It is true that in most cases emerging nations prefer to ignore IP rights. This commonplace piracy and availability of cheap software helps students get mastery of a lot of productivity tools. They spend 80 rupees on a DVD and learn how to use Photoshop. They spend another 80 rupees and get development tools and learn programming. So far the piracy is their friend. But after finishing education, when they enter market and try to get a job or develop software, this piracy affects them as well. Instead of earning a handsome sum for their efforts, they have to settle for pennies. It is no wonder that we don’t have domestic software giants, whose software is developed and sold in the local retail market. Most major Pakistani software firms are dependent on the foreign sales.
In 2010, an IDC study estimated that, reducing the then current Pakistani software piracy rate of 86% by 10 percentage points, over next four years from 2010 to 2013, would have created an additional 13,248 IT jobs, and contributed 277 million dollars to GDP, representing an increase in total revenue for the local IT industry, of 156 million dollars and additional 36 million dollars in tax collection.
How can the situation be improved? The first thing that comes to mind is governmental role in legislation and enforcement. But there is more that should be done.
First of all, government should lead by example and should ensure that its own offices are piracy free.
Second important thing is to collaborate at domestic and international levels. In this respect, I’ll focus on collaboration between government, software giants and public for developing an IP Rights compliant culture.
Let us look at an interesting event in software industry’s history. Thailand in 2003, had a piracy rate of around 80 percent, and access to computers was limited to select few. In 2003, Thai government started its People’s PC Project which aimed to provide 1 million desktop computers priced at 250 dollars each, and laptops at 450 dollars to masses. However, at that time Microsoft Office and Windows had a combined value of around 600 dollars. Thai government invited Microsoft to participate in the program, by providing a discounted rate of its software for Thailand.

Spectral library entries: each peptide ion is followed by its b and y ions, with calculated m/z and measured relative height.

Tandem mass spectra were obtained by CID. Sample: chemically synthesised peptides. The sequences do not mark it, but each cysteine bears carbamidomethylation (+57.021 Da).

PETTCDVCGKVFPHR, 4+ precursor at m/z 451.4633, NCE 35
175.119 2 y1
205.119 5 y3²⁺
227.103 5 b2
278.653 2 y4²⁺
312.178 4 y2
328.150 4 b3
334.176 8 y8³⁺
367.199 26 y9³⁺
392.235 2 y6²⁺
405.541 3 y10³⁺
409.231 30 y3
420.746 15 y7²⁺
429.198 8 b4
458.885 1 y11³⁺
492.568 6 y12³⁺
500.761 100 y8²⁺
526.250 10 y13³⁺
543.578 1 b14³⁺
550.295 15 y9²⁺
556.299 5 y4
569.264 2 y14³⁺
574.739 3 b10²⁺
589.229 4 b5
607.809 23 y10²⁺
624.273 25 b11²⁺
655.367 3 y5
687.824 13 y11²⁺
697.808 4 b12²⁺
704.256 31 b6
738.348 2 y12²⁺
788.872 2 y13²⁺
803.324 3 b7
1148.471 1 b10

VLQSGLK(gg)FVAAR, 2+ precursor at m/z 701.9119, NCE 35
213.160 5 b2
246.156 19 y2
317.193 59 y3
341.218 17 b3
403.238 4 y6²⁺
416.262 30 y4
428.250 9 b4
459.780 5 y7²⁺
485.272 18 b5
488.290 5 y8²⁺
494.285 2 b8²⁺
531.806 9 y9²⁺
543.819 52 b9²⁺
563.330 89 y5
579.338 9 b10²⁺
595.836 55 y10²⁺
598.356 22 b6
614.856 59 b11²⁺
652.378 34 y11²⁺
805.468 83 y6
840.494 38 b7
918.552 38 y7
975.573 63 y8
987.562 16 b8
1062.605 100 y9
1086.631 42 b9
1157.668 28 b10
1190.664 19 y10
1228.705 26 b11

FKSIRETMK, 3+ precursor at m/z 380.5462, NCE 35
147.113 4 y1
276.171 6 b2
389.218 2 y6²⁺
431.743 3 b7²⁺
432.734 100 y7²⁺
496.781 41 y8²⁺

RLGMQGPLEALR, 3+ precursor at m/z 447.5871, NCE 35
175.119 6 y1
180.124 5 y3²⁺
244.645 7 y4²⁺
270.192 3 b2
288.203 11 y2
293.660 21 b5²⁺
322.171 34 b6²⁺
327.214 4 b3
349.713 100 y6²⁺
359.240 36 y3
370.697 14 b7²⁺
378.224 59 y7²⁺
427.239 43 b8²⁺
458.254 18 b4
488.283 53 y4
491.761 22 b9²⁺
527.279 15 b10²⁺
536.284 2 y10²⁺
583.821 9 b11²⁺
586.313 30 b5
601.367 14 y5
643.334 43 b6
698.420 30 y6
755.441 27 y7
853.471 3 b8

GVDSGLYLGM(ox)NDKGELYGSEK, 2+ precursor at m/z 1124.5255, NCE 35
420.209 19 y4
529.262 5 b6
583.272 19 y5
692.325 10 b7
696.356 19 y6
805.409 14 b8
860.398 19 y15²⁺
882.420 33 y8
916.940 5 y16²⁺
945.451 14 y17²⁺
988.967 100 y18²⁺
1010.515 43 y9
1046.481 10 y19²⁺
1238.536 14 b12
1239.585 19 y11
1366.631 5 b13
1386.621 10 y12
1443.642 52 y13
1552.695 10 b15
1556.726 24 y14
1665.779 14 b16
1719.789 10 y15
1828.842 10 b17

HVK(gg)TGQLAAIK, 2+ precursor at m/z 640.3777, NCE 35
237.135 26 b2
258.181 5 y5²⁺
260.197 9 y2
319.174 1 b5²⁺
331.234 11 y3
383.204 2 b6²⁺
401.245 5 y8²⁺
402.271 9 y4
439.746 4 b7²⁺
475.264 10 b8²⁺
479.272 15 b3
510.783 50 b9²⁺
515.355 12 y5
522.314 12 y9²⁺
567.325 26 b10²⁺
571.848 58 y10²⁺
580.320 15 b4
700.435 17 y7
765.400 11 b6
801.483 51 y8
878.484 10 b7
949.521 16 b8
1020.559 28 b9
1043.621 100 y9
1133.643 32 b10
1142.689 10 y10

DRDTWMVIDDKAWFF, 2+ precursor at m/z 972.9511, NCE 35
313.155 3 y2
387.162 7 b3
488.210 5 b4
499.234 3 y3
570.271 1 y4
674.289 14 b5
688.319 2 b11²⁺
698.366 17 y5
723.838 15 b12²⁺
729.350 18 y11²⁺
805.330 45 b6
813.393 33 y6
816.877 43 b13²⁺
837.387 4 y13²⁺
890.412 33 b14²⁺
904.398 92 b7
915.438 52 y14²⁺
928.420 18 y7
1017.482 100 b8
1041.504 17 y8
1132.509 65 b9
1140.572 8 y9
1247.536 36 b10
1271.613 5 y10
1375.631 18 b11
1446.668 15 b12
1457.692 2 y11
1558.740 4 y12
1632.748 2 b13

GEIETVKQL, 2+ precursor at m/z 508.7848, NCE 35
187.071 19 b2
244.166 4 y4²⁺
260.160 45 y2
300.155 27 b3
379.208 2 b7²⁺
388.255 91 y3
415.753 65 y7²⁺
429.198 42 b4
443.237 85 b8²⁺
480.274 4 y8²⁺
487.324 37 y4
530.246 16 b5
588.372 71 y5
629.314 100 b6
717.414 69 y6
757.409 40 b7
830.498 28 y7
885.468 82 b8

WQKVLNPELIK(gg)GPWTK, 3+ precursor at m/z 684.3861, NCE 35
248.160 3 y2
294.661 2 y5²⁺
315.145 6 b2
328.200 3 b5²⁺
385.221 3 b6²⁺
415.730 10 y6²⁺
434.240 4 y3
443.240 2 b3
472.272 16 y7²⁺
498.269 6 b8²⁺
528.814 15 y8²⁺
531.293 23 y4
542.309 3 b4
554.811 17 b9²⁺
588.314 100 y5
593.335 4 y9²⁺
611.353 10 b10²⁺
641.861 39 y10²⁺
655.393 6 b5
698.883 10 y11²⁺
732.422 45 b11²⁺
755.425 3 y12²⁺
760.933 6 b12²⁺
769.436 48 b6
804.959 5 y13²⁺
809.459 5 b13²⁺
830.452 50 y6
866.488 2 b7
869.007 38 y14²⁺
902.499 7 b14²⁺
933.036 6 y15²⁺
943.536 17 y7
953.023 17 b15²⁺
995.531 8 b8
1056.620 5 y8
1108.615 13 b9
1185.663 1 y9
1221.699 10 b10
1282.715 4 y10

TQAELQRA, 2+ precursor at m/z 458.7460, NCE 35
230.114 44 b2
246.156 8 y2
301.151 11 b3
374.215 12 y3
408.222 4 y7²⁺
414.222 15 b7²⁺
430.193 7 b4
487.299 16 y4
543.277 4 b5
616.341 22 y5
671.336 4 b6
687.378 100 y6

At that time, Microsoft had a policy of selling its software at the same price in all countries, so it did not show interest. However, when Thailand decided to use Linux and Open Source software for its program, only then Microsoft was forced to offer a special price for Thai people. The price for Windows and Office was dropped from 600 dollars to 37 dollars. Afterward, Microsoft changed its pricing strategy and today they offer different prices for different markets. So yes, a government can collaborate to make it possible to provide affordable legitimate software to its people.
We need similar collaboration from our government to negotiate lower prices for domestic market. Right now price of Home and Student version of Microsoft Office is about 11 thousand rupees, which is still steep for a country that has a minimum monthly wage of 6 thousand rupees. Government should convince international companies to offer affordable prices of productivity and programming tools to our small businesses, home users, universities and colleges. Special programs should be developed that can enable people to buy software on small monthly installments. The government, or maybe a public private partnership, must act as a collaborator to facilitate people in such manner. In addition to that, Open Source software must be developed, enhanced and promoted for local market in both academia and in consumer sector.